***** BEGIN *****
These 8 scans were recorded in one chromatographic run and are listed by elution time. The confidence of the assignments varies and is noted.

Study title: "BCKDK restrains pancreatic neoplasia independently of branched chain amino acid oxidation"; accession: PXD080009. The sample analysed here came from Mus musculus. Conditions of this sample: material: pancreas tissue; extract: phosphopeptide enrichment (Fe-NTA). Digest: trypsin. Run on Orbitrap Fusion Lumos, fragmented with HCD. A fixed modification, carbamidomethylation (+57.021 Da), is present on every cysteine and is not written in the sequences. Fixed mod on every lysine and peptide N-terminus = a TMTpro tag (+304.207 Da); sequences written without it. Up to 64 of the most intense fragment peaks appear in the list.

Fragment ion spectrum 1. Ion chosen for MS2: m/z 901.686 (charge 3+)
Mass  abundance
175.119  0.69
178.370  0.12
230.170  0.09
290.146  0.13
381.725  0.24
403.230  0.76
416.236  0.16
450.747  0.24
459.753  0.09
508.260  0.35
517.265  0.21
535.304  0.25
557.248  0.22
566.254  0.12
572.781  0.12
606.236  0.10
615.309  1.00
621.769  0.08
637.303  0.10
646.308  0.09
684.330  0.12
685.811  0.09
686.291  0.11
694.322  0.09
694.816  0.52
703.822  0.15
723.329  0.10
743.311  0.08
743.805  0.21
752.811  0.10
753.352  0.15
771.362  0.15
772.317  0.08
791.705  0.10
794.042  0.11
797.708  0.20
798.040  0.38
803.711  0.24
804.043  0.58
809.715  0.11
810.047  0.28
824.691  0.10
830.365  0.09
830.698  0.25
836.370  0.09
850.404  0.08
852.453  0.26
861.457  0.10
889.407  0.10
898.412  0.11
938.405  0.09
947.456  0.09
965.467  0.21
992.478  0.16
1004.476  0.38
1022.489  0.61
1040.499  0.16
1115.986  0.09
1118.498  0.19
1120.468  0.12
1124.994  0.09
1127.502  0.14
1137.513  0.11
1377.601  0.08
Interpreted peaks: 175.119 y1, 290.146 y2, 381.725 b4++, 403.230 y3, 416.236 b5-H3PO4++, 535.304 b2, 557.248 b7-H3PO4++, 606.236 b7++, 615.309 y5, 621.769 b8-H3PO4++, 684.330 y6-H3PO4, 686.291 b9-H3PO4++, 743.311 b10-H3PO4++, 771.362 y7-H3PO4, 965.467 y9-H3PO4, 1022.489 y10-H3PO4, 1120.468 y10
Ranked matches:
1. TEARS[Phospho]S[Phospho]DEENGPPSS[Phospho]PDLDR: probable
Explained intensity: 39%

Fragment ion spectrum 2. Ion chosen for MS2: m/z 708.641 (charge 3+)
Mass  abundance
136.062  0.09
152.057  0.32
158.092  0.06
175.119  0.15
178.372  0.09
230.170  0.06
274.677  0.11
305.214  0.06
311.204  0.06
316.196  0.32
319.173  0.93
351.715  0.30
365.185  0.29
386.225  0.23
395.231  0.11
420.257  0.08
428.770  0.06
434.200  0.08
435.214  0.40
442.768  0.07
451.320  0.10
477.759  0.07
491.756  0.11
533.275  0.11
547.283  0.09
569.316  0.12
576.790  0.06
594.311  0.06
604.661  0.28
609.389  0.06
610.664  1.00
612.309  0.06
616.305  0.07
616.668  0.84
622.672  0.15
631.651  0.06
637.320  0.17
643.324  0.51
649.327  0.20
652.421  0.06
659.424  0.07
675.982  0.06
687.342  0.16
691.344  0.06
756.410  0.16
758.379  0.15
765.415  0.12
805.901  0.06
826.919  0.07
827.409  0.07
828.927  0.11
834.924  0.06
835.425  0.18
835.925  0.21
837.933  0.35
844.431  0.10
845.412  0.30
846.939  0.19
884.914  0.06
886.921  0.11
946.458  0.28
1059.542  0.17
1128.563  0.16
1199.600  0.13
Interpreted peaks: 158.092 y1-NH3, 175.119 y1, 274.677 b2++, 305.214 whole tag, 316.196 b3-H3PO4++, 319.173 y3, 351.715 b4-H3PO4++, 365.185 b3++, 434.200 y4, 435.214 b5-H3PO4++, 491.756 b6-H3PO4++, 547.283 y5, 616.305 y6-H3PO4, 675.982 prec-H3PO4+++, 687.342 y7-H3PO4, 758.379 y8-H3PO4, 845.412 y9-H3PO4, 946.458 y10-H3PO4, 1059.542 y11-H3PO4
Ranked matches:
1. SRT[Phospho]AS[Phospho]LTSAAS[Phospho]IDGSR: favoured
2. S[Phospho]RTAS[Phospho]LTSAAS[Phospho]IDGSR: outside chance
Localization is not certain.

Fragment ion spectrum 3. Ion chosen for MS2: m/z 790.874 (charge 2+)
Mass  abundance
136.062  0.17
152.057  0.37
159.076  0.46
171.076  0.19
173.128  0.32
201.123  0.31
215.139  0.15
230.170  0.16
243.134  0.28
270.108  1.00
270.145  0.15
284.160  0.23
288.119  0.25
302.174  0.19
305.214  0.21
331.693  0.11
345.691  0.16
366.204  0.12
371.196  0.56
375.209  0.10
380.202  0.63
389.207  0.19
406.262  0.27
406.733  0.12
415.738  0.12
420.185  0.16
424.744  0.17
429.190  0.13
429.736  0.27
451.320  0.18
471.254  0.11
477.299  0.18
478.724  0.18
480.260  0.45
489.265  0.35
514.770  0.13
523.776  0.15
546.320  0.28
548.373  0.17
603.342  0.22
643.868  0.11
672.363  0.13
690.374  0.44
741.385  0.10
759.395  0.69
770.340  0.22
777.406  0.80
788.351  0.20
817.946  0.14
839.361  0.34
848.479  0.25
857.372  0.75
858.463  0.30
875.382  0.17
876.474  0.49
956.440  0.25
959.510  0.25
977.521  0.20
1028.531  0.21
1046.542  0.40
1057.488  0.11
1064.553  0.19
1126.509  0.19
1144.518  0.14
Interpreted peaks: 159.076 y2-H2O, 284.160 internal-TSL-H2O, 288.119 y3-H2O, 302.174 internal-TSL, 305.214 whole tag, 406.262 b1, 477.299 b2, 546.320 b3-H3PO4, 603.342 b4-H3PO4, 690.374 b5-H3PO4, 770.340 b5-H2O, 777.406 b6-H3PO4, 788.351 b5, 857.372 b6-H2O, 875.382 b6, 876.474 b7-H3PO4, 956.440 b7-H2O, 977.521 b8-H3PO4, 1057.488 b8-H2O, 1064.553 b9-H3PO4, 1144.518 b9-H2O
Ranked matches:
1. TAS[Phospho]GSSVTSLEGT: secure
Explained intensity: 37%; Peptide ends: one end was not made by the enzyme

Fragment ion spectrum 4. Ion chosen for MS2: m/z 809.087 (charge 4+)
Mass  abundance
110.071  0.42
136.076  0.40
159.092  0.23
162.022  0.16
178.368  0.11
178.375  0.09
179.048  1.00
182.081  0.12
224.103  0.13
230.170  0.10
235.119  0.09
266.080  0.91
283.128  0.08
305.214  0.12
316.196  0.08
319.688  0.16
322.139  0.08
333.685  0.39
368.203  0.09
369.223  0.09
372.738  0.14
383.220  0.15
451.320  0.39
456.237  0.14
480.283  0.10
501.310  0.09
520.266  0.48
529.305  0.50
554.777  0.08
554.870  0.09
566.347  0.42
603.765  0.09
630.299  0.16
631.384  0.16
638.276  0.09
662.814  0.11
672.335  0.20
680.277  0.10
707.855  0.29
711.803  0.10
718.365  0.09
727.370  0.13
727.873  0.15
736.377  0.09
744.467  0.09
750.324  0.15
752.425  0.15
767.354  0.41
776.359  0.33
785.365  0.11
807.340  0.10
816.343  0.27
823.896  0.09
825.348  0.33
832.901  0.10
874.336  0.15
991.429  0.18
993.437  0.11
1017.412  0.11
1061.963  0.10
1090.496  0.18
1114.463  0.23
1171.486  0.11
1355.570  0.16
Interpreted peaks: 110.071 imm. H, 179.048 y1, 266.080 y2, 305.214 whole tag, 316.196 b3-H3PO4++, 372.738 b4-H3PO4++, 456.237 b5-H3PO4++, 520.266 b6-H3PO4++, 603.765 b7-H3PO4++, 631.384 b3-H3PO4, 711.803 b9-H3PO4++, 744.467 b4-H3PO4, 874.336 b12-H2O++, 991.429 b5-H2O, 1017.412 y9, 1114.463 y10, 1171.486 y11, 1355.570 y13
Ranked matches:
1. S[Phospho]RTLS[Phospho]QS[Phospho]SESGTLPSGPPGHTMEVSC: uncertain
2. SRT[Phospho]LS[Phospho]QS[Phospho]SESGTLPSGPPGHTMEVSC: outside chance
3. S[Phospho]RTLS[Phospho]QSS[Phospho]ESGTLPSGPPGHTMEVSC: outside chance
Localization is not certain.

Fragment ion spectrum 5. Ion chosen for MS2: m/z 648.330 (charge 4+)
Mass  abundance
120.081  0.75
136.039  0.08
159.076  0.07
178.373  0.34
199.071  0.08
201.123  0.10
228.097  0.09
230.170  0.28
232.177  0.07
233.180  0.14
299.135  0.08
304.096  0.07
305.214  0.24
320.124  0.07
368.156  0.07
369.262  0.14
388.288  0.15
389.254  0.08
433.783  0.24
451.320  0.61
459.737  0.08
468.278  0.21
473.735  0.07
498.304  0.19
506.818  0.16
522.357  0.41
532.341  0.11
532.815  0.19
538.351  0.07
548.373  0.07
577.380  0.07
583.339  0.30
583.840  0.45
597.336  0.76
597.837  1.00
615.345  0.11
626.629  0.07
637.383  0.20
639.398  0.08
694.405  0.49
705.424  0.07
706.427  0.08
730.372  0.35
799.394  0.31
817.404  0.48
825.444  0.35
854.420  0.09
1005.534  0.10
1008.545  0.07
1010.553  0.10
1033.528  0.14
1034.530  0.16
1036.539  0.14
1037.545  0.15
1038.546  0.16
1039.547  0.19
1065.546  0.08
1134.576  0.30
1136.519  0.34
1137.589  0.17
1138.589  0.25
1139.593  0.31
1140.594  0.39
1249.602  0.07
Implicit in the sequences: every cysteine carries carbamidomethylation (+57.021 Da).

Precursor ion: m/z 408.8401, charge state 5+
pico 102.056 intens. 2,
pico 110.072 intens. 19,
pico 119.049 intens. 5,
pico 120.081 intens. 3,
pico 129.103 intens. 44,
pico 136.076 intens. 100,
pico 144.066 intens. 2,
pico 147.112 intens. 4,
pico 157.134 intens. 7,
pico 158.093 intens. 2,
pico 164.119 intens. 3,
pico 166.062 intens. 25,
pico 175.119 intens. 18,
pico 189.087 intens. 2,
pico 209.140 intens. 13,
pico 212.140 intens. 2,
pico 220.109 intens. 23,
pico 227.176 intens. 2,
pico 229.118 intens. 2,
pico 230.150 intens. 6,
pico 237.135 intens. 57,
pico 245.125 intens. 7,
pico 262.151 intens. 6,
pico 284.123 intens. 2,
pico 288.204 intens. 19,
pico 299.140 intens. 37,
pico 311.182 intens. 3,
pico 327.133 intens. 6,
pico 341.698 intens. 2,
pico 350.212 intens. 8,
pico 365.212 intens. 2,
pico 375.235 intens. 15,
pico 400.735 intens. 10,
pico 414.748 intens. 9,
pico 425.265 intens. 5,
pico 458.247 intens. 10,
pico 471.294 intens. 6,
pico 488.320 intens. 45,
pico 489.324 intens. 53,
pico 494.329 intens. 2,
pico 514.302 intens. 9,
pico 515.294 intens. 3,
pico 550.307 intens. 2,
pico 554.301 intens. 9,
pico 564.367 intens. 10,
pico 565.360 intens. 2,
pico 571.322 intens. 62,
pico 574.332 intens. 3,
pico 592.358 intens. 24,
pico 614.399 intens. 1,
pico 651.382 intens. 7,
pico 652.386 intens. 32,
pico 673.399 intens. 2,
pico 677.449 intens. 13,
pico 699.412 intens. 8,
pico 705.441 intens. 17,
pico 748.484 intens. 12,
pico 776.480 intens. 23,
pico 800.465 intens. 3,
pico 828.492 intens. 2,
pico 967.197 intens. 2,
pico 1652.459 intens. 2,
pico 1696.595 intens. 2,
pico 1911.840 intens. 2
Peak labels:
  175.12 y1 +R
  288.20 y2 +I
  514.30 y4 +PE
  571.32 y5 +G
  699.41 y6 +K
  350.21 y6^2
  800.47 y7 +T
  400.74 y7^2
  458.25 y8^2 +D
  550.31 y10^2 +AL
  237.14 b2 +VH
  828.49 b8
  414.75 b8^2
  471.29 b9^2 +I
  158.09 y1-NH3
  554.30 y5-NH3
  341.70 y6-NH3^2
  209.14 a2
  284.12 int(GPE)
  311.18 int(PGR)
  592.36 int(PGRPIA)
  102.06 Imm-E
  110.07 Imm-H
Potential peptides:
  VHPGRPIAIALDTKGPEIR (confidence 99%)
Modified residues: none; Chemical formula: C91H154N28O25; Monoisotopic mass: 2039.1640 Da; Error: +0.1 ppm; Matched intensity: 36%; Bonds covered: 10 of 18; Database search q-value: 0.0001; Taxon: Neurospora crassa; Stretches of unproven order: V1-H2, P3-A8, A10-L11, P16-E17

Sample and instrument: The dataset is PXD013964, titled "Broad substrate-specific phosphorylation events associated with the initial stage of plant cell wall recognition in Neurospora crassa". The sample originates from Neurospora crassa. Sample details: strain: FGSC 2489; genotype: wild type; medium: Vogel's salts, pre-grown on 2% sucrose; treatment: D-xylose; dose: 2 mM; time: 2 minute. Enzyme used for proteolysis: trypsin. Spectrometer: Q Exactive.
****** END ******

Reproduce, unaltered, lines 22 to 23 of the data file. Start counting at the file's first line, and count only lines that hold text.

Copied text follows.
621.769  0.08
637.303  0.10